Given the current state of affairs in the world, it’s no surprise that a lot of stories set in the future depict dystopian societies. It helps too that there’s plenty of topics to explore that haven’t yet been mined for all they’re worth. State of Mind from Daedalic Entertainment is one of those games. Set in 2048 Berlin, State of Mind attempts to tackle ideas of transhumanism, and perhaps escapism.
The premise is that the world, following numerous wars and constant over-exploitation of resources, is in a dire state. Technology continues to rise and innovate, with robots, self-driving cars, cybernetic implants, and even a fully-realized virtual world people can visit attempting to make life more luxurious despite the increasing dystopian nature. The game follows multiple characters (they didn’t say how many, exactly) as they explore this world and decide its future, though our demo stuck to one character, a man named Richard Nolan.
Richard’s story begins in a hospital following an attack of some sort. His memory of what happened is spotty, prompting the doctors to run a cognition test to make sure everything’s still in order. That test acts as a quiz, generating images of people he knows, the doctor asking his relationship to them. It’s here we learn more about Richard: He’s a journalist covering tech for The Voice, a prominent news network; he’s married and has a kid, though they all don’t seem to be on great terms at the moment.
That becomes especially clear in the next section of the demo. Having returned to his apartment and rested up, Richard wanders around trying to find his wife and child. A robot assistant they use (that Richard hates) offers to tell him their whereabouts, but he insists on checking out the apartment first. I’m given control of the demo for this section.
As I walk around, the adventure game elements become clear. Most everything in the apartment can be examined, either prompting a brief bit of text or a quip from Richard. Though State of Mind is different from the usual crop of adventure games Daedalic’s known for, being a third-person adventure game instead of the point-and-click variety and going for a (quite stylish) low-poly look instead of hand-drawn art, it still feels like one of their games.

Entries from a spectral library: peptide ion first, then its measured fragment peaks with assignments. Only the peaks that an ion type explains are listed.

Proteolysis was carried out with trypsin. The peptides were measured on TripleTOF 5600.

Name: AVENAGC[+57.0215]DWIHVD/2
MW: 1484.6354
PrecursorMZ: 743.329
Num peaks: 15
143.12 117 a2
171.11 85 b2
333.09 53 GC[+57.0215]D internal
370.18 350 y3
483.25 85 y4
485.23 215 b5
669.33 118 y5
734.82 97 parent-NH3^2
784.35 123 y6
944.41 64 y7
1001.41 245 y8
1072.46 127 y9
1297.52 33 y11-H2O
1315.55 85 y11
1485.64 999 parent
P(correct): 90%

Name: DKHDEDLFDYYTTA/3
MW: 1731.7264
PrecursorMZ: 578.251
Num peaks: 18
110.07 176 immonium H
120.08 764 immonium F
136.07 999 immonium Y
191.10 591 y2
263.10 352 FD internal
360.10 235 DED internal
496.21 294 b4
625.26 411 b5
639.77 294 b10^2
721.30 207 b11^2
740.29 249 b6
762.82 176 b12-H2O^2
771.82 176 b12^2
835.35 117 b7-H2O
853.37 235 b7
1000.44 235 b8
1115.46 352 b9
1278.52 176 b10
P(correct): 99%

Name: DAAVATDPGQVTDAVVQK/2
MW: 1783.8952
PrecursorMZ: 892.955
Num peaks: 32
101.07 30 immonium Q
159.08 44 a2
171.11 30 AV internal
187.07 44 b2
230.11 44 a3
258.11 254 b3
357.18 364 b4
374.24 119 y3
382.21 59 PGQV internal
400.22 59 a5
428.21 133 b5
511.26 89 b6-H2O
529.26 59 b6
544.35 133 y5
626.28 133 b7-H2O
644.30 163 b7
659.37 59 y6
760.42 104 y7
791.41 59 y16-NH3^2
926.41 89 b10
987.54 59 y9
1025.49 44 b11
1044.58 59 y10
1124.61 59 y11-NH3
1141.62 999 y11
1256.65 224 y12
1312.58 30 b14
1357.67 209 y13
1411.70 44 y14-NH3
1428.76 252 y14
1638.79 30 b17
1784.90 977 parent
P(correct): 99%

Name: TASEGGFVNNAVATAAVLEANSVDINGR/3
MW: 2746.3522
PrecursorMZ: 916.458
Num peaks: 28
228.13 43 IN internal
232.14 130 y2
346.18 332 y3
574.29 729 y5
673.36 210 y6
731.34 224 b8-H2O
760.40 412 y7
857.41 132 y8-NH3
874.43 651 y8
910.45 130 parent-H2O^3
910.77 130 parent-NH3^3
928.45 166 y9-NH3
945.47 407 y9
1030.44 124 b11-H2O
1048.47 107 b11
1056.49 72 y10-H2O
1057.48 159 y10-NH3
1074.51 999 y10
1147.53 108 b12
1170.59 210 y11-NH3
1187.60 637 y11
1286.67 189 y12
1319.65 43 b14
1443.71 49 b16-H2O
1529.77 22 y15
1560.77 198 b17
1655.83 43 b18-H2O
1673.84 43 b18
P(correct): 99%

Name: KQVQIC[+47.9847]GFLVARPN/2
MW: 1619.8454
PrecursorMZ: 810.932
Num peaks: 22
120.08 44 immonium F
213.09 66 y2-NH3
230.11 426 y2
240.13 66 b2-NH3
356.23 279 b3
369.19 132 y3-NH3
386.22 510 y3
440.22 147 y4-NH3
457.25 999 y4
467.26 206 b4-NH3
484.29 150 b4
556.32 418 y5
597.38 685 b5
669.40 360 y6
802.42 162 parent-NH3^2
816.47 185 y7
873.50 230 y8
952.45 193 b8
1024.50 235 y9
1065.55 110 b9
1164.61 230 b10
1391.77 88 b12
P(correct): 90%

He eventually gave up and asks the robot where they went. It informs him his wife took off to see her parents for the weekend, taking their son along with her, seemingly unaware that Richard had been admitted to the hospital.
Following their conversation, he received a call from a woman named Lydia. Their conversation reveals they’re in the midst of an affair, Richard trying to convince Lydia to stop by given his wife’s absence. I was later told that you receive plenty of similar calls throughout the game and can decide whether to answer them or not. We’re reminded as well that your choices influence the direction of the story. Based on the demo, it’s hard to tell how State of Mind takes those choices into account, but I’m hopeful they’ll come into play in interesting ways.
As the demo came to a close, the game jumped ahead to sometime later. Richard and Lydia were out in the city investigating a lead on the incident Richard was caught up in. We didn’t get to see much beyond their arrival, however, as this section of the game wasn’t quite ready to be shown, which brought our demo to an end.
State of Mind is currently set for release later this year on PlayStation 4, Xbox One, Switch, PC, Mac, and Linux.